Marathon training for real runners Part 4….facing the long run….

"Boston is in 3 weeks!!! I hope I did enough long runs!"

Ok, here’s what makes marathoning different from just going out and running.  It’s all about doing distances you never thought you could do.  It’s about runs of 20 or more miles.  It’s about doing distances that seem far even if you are driving.

Don’t freak out!  There are ways to get through the long run.  Here are some things that work for me:

1.  Live like an athlete but not too much.   The day before my long run, I focus on my body.  I eat well, I keep a water bottle handy all day, I don’t make plans that mean being up late.  I spend a mellow night at home with a movie, and save the night plans for the next day.  I try to eat a good dinner.  BUT, I don’t try to overdo it.  I might still eat out, just not late.  If have a glass of wine after work sounds good, I’ll have a small glass.  I just try not to get too worked up that I have 20 to run the next morning, and I don’t do something silly like get in bed a 1am, but I don’t get in bed at 800 just to stare at the clock for hours.

2.  Break it down.  This is by far my favorite way to run long, especially if I am solo, or only getting a buddy for a couple of miles.  I love, love, love to run loops.  I don’t repeat a small loop over and over, but rather pick about 3 routes and do each one.  Last weekend I had to do 20, and I ran a 7 mile loop, an 8 mile loop and then a 5 mile loop.  There was a little overlap on some of the loops, but not much.  It’s the old “eating an elephant” analogy.  The whole thing is overwhelming, so break it into smaller chunks.  3 loops seems much more doable than a huge 20 mile loop.  After one, I’ll think “2 more” and then after that second one I think “almost done”, not “5 more miles”.  Plus, I take a micro break after each to hit the bathroom if needed, fill up water etc.  I swear to you …this is the easiest way to run long!!!!

3.  FUEL, FUEL, FUEL.  I have a couple of friends who can do 20 miles on a couple sips of water, but not me.  I eat breakfast before I go, and I always bring more gels or gummies than I think I will need.  I don’t get trying to run on fumes.  If you keep your blood sugar up, I guarantee the run will feel better.  If you feel “blah” or a little down at one point, it may just be a dip in blood sugar, so to eat something.  My favorite tip for fueling is take extra and even if you hit just 3 miles to go and you feel bonk-y,  just take half a gel, or one little gummy.  It may give you that jolt you need to finish strong, which equals finishing confident for your race.  There is no point in bonking!  It is avoidable.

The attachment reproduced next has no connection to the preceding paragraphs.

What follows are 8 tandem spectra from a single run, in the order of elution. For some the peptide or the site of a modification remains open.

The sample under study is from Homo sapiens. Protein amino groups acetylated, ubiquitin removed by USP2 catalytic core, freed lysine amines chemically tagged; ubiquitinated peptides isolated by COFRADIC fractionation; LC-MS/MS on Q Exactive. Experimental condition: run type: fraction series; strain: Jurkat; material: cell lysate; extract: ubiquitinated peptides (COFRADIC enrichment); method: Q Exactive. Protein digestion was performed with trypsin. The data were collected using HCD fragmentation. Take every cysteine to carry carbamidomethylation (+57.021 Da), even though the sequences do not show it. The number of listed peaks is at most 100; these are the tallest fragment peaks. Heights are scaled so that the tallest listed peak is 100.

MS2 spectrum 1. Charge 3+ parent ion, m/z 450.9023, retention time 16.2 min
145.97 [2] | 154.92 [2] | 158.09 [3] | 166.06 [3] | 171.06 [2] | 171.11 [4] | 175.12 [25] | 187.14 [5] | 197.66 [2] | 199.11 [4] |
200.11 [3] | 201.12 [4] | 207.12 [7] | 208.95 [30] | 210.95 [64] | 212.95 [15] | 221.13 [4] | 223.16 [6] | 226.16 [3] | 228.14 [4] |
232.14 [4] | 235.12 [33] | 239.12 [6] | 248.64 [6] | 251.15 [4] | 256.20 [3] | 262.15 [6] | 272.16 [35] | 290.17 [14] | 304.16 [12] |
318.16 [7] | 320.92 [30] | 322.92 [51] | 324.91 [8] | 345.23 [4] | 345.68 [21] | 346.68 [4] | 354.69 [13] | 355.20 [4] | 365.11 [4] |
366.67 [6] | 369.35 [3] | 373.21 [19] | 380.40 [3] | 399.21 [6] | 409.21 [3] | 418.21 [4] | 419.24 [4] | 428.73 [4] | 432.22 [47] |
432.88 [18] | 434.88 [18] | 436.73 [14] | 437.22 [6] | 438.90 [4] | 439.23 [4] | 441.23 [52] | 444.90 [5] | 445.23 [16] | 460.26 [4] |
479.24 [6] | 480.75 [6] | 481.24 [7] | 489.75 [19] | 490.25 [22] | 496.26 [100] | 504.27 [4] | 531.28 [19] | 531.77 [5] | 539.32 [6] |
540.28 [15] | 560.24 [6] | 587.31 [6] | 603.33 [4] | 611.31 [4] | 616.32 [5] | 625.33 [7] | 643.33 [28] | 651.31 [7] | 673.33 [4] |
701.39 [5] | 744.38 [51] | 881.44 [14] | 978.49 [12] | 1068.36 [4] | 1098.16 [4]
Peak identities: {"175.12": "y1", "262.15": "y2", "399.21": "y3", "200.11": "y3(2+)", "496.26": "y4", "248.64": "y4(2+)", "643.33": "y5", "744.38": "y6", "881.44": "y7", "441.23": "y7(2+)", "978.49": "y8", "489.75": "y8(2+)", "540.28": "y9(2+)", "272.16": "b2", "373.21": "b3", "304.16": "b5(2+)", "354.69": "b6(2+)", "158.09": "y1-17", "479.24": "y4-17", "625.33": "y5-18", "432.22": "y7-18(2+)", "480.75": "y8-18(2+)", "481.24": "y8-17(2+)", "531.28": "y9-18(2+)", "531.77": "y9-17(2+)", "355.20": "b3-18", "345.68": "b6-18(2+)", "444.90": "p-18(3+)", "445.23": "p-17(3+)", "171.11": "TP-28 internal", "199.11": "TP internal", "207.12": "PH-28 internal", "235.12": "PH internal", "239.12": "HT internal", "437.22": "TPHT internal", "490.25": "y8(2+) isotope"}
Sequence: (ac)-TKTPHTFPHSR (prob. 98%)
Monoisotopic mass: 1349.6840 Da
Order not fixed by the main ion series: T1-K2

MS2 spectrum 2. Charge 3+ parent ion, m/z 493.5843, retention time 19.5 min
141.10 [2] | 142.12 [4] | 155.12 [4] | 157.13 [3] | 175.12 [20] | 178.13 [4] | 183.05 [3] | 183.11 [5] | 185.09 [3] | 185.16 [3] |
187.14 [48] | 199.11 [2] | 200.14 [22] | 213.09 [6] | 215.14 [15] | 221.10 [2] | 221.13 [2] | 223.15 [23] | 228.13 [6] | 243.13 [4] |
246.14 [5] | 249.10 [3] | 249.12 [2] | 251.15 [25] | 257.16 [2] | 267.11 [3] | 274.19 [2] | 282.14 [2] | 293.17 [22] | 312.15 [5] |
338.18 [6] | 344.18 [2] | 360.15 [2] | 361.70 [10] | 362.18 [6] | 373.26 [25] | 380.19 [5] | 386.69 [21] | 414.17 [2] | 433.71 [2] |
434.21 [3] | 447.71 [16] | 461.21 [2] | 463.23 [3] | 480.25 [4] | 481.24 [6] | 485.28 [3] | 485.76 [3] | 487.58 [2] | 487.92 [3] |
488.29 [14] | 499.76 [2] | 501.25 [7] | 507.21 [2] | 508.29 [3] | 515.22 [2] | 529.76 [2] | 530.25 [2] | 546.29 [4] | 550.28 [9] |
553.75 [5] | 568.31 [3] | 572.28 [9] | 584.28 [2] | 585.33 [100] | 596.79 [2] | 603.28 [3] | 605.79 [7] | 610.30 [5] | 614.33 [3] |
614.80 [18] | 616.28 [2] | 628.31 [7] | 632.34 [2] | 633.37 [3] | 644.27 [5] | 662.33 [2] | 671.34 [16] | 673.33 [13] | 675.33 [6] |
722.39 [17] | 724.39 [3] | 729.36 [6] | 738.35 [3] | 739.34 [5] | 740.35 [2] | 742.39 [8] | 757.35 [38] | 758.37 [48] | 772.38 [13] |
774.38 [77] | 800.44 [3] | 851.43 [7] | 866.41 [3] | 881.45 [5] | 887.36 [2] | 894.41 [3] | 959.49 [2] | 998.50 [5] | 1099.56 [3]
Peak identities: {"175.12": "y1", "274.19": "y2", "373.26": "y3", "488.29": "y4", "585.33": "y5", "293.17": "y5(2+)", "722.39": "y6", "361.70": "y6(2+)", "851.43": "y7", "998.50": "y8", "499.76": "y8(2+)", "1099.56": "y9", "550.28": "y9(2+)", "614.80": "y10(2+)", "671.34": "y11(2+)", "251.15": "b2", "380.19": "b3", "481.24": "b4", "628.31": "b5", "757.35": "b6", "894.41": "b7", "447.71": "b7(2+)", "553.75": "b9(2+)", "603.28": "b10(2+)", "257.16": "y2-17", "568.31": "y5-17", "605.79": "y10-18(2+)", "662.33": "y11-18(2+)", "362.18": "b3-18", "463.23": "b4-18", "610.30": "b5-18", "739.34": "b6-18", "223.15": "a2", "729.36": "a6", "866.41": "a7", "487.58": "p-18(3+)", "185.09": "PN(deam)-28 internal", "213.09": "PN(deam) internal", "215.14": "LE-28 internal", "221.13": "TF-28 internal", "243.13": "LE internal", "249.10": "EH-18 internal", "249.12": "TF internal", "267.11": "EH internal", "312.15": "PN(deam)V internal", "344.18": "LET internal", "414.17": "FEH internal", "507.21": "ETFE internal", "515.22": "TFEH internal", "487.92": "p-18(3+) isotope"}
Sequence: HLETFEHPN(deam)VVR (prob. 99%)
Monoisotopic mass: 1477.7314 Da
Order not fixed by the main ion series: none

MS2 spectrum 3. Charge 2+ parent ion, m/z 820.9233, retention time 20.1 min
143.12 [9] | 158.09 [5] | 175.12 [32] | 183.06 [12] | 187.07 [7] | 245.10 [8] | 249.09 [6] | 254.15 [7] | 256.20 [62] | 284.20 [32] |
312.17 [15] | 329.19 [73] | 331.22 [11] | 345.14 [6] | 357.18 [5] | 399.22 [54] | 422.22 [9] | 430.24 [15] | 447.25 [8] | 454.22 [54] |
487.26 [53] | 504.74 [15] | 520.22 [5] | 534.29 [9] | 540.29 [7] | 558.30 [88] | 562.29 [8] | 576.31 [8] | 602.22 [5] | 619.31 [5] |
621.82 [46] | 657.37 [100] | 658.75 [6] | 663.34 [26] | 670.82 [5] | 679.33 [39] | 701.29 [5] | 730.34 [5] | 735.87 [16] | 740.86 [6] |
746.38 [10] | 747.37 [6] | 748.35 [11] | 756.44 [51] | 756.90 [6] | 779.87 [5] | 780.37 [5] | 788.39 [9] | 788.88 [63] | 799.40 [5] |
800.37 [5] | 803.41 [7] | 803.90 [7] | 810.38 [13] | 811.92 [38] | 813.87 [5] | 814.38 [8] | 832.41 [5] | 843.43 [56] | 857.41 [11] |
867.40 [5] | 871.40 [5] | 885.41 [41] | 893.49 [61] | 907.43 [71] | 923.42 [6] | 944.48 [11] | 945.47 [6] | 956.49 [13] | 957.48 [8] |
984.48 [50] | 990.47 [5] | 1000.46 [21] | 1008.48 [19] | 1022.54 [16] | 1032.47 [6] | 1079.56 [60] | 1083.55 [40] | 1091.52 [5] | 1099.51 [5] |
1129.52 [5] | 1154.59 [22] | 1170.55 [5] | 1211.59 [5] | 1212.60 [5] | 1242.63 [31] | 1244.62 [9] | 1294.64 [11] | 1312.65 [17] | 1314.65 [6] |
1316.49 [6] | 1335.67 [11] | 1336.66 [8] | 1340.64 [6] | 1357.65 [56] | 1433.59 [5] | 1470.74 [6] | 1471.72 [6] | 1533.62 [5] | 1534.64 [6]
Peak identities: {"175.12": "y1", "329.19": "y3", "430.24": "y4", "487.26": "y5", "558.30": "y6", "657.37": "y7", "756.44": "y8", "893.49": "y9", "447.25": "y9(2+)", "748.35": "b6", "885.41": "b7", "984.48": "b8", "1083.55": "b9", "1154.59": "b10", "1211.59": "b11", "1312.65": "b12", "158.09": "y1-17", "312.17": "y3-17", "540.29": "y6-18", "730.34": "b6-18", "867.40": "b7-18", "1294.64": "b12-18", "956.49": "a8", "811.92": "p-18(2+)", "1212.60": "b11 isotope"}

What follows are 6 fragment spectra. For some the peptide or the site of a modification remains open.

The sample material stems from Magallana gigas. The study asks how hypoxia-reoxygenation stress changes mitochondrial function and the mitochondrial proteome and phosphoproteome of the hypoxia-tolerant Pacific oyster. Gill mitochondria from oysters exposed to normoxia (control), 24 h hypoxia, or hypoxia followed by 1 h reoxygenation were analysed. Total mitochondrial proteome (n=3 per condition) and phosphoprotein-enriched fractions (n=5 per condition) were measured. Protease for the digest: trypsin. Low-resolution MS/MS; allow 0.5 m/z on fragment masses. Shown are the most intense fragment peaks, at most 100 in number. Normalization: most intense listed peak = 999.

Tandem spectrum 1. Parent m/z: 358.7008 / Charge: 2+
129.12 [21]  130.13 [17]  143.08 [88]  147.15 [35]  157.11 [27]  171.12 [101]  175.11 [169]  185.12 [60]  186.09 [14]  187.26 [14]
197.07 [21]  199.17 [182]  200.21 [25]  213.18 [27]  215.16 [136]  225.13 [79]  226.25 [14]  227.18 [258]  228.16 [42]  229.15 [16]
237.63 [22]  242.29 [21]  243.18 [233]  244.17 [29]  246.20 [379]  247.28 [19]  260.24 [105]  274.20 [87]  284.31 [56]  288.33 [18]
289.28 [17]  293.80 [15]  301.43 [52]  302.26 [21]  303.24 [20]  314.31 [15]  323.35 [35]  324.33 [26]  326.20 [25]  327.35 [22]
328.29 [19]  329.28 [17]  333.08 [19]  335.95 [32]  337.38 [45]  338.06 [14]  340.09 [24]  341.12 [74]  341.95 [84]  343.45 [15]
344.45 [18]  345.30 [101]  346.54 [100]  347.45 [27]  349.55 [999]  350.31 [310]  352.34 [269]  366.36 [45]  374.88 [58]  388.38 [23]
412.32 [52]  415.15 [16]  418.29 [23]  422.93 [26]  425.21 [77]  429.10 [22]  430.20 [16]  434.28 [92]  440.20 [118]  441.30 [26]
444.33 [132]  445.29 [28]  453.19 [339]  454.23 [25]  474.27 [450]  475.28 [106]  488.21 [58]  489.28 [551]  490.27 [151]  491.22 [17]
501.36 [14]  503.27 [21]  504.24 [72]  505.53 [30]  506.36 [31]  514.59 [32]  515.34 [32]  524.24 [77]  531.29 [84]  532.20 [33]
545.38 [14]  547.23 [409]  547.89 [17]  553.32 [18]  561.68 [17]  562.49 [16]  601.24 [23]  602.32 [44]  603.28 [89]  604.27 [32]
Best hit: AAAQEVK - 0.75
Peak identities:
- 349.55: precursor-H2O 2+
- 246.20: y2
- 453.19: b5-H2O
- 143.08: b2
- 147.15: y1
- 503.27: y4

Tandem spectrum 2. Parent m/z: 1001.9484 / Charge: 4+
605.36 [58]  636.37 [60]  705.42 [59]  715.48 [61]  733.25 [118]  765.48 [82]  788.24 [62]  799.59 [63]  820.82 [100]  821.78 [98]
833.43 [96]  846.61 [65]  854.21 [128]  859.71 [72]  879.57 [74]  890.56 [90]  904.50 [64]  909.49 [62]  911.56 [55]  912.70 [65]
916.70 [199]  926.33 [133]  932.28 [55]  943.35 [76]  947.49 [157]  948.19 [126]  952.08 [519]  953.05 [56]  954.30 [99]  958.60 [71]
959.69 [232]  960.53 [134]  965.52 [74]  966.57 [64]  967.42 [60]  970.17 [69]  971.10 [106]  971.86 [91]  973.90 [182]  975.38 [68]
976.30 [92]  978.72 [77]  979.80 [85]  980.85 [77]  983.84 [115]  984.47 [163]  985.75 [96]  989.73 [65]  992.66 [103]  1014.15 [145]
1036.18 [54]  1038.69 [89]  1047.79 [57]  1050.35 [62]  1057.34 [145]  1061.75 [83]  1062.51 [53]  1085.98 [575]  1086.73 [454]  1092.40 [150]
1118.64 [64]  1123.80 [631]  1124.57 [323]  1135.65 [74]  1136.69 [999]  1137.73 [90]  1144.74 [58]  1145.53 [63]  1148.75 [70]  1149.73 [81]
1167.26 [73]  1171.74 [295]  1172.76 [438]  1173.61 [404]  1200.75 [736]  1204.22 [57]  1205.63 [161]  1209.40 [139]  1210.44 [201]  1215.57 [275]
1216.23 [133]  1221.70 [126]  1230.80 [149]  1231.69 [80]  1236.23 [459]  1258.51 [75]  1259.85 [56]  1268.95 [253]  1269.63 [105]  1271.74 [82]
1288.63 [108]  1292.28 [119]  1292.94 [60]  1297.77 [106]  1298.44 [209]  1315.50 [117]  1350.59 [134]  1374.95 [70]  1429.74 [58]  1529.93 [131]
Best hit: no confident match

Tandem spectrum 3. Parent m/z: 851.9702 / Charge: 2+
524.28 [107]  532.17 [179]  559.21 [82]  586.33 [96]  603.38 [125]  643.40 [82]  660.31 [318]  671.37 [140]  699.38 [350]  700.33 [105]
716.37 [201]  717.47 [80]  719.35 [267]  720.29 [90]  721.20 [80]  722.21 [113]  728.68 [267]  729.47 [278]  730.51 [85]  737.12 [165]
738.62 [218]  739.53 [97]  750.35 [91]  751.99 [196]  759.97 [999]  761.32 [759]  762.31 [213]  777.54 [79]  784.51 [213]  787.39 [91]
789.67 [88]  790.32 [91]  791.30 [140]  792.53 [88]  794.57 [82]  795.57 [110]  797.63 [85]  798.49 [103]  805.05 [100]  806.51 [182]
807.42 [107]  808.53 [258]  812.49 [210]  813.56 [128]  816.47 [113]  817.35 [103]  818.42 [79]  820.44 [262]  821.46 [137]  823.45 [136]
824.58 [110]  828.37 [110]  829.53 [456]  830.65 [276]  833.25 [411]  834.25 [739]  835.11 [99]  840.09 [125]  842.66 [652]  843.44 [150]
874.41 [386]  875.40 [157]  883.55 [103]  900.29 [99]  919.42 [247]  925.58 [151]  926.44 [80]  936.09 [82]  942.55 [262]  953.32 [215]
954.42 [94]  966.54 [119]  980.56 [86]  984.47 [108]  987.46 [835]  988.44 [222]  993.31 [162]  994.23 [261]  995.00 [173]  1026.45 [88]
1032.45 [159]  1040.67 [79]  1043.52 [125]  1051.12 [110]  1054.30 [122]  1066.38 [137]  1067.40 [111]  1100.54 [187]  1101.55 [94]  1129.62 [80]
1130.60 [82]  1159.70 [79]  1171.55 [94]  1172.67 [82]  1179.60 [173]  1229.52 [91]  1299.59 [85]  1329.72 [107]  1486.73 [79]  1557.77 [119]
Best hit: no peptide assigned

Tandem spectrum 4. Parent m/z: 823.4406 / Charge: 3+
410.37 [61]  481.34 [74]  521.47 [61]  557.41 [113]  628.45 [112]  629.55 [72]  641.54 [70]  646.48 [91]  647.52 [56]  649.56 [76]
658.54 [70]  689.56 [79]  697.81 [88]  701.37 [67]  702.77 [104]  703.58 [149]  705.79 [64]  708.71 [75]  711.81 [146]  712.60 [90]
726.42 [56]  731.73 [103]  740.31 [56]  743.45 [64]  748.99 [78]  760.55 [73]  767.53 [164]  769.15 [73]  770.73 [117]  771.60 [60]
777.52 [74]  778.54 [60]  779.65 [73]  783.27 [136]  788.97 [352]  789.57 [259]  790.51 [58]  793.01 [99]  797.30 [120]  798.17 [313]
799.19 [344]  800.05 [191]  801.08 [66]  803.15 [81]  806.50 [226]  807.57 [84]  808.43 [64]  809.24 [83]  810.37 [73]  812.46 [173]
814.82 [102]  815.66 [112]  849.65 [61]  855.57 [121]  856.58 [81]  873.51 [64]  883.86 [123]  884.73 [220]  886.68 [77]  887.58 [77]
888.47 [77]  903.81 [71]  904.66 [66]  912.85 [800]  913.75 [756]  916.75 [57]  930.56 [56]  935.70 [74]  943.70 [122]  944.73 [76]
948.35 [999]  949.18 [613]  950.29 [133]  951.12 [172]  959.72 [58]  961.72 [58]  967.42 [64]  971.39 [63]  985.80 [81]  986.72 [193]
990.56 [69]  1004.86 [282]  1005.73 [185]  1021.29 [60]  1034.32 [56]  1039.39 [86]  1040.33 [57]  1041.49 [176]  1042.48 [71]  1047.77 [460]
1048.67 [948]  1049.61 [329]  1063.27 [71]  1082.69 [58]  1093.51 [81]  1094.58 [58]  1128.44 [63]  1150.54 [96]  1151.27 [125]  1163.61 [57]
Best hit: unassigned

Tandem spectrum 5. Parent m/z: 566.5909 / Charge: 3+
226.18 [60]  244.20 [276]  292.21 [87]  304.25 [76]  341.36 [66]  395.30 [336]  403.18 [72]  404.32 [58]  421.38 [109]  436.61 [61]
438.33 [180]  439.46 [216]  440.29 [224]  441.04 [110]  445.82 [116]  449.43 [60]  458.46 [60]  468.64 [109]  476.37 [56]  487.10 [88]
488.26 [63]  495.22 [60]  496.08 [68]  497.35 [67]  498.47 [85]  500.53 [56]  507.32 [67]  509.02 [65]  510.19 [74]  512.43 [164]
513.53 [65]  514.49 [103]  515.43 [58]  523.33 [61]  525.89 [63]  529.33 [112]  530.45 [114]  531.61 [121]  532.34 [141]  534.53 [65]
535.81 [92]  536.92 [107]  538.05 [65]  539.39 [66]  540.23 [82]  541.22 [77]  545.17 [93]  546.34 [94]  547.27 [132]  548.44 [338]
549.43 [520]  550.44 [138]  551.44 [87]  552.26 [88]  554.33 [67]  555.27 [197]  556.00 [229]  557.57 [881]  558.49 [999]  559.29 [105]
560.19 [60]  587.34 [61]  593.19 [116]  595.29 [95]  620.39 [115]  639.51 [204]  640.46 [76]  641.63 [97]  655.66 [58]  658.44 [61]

4.  The art of distraction.  I’m not the hugest fan of listening to music while I run, but I’ve used it before when I just can’t handle the negative thoughts of “this sucks!” in my head.  I prefer to listen to an album rather than playlists, and really try to take it all in as one creation.  Example:  Listen to the Beatles White Album in one stretch.    Totally different experience than throwing a song on a playlist.  I also love, love, love podcasts.  By now most of the two of you who read this know that.  I love listening to interviews with runners who inspire me.  I also love to pick an old episode of This American Life where they only have one story.  If you are a fan of the show, I promise you will become completely sucked into in within the hour it’s on, and then depending on your pace, you’ll be done with a pretty good chunk of your run.

5.  Finally, guilt yourself into it.  You set aside the time, you have your family on board, you are planning to enjoy a delicious IPA and pub fries later (if you’re like me), so don’t be a loser and back out.  Plus, remember that running is a gift.  You get a way to tap into mind, body and spirit that not everyone can or is able to do.  We’re lucky folks…those of us who have a life that lets us do this stuff.   And that IPA will taste sooooo much better after you can check the 20 mile box.

And to get totally inspirational poster BS crazy on you….here’s one of my favorite ultra running quotes (not sure who first said it, but a lot of people quote it)   “You’re better than you think you are, and you can do more than you think you can.”

.Now go out and run!  (but bring an extra gel and a really good podcast with you)


Weekend wrap up…

Jasper is doing his favorite sport...throwing rocks into water

I am still formulating what the next marathon training tip will be, so you get a recap of my weekend in the meantime.

The highlight of the weekend was banging out the last of the big training runs for Boston. It’s always a little bittersweet to come to the end of a training cycle.  On one hand it’s nice to not be committed to such big runs in the future, but I always miss the feeling of satisfaction of a 20 miler.    But, I’ve got a fall marathon planned so I know after a little rest the fun starts up again!

Jasp and I spent the bulk of the weekend at parks.  Jasp is quite the hiker, which is great because I love to hike.  A 2 year old’s hiking consists of lots of exploring, and Jasp is never one to turn down touching a bug, or finding a good stick to stir up some mud.  So we don’t cover huge distances yet, but I am really glad he just loves being out on a trail and gets as much activity as if I brought him to a playscape.  This is good for future plans, as next summer we want to bring back our annual trip to the mountains, and I think it will be a whole different experience with him getting more and more into the outdoors.  His favorite activity by far is throwing rocks into water.  He could do it for hours, and it makes him so happy.  There’s something wonderful about watching this activity that doesn’t involve anything manufactured and doesn’t cost a dime.   I also am all too aware that if we get anything like last summer for this summer, the creeks will dry up and it will be way too hot to hit the trails.   We are maxing them out while we can.